Posted by: mixed terrain. | June 26, 2009

‘Scene’ at the SF Bike Plan Hearing–a serious & then flippant recap.

Sitting at the SFMTA hearing to consider a large number of bike plans today for six hours was arduous, informative, heartening, and of course entertaining.  An incredible range of people spoke, including families with children (often the children were in attendance, sometimes mauling their parent while they spoke), business owners, tech guys, financial district employees, and one or two people who seemed to have just stumbled into the room and began talking.  The only radical Leftist (self-identifiying as a commie and anarchist) had a charming, small Chihuahua with him.

Photo by Dustin Jensen.  http://sfwiggle.com

Photo by Dustin Jensen. http://sfwiggle.com

All in all this was a good meeting, with a great amount of success to be happy about.  The SFBC’s organizing work payed off with about two hundred people showing up to voice their two minutes of support for the plan.  The board heard not just from the tough-lunged and able-bodied, but also the recovering, the ill, and the previously injured.  With the exception of the cab driver there to protest the 2nd street bike lanes, who cited a ‘love-hate’ relationship between cyclists and cabbies, and then proceeded only to hate on the bike plan and cyclists, expressing his hope for the for the success of the CEQA litigants (though he did attempt to commiserate with cyclists deeply overburdened by the compactness of the new fangled ‘green cabs’–their trunks, he opined, cannot fit a cyclist who gets a flat or does not want to ‘ride all the way’), the plan’s opponents were not the rabid anti-bike nuts we’ve come to dread and expect from the outsized and outspoken presence of litigious obstructionists Miles and Anderson (more on Miles below).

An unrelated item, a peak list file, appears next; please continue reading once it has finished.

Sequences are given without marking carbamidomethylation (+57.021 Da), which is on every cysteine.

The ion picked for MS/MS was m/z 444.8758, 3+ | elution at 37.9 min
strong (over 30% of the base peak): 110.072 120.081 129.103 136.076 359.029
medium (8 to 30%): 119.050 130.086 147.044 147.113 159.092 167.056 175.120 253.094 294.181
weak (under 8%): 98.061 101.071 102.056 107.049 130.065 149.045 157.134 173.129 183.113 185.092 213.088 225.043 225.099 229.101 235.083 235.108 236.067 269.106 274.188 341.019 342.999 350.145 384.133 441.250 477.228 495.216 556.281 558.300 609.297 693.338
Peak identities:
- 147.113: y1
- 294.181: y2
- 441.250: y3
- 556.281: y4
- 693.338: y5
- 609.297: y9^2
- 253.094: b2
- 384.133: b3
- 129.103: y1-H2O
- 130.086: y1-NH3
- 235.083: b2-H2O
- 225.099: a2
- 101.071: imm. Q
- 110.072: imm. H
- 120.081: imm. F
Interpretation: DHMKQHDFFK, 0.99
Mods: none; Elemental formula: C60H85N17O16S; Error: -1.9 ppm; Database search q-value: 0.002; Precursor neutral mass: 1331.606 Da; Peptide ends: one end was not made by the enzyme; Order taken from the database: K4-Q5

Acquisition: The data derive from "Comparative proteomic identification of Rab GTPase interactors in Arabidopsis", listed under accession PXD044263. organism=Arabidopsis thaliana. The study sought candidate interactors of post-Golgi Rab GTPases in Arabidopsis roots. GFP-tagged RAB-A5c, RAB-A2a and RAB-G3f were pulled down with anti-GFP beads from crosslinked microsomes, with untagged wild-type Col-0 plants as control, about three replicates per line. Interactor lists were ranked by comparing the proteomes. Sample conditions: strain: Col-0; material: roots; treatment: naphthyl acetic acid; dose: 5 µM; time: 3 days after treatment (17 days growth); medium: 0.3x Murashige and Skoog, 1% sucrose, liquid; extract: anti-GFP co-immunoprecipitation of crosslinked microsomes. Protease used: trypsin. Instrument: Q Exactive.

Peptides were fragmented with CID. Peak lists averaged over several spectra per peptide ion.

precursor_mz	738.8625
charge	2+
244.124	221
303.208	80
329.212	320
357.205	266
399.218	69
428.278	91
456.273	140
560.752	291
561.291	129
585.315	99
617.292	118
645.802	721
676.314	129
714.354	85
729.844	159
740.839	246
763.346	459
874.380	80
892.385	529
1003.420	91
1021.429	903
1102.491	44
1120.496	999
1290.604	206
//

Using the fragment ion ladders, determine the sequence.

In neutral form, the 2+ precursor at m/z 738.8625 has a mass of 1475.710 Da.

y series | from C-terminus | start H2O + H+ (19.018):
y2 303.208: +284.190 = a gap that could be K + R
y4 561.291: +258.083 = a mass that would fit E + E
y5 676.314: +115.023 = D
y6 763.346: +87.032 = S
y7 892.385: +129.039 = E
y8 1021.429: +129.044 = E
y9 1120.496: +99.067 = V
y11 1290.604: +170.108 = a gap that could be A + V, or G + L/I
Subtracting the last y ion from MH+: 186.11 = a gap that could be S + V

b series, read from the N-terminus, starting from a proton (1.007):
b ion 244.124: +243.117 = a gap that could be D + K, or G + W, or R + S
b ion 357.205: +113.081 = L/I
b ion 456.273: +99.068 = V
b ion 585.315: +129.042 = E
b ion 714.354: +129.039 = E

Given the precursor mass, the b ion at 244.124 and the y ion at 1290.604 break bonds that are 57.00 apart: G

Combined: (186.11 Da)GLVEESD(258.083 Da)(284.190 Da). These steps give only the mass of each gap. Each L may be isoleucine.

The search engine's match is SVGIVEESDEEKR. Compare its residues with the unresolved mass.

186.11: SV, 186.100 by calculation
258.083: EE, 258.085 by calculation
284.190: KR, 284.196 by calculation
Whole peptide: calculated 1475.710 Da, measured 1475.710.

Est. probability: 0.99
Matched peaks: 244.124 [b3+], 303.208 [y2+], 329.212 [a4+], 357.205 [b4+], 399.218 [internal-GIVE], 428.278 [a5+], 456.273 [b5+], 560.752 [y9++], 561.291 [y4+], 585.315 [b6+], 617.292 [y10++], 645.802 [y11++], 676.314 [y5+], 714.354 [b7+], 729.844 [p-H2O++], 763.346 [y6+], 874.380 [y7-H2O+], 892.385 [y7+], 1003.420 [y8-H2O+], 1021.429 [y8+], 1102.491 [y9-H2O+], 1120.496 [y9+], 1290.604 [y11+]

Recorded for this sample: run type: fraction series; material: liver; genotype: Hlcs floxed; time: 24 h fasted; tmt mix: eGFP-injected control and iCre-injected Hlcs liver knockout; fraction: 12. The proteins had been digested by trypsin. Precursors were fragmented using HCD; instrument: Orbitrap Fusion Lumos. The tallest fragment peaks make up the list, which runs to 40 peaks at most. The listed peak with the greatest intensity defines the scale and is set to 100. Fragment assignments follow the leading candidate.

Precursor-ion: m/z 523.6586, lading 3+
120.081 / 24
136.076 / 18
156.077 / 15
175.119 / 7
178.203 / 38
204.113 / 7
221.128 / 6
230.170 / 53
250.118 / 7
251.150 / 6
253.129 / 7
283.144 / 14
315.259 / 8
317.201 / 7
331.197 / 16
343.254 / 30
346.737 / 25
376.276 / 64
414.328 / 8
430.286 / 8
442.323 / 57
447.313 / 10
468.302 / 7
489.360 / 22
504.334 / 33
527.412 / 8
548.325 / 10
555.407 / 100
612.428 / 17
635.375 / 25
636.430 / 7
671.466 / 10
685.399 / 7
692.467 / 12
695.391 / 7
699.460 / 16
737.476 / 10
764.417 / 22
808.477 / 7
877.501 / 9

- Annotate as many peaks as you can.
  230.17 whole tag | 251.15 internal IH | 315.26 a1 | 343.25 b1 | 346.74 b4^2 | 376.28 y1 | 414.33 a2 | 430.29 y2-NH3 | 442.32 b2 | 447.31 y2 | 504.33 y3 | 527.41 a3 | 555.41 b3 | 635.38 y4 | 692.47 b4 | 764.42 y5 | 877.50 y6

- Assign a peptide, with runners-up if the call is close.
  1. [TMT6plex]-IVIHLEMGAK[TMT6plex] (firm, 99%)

Now for the fun.  According to my notes, there were a number of entertaining reasons to be at the bike plan hearing today.  They are, in ascending order of fun, humor, and (non)suprise with all due respect to their human vehicles: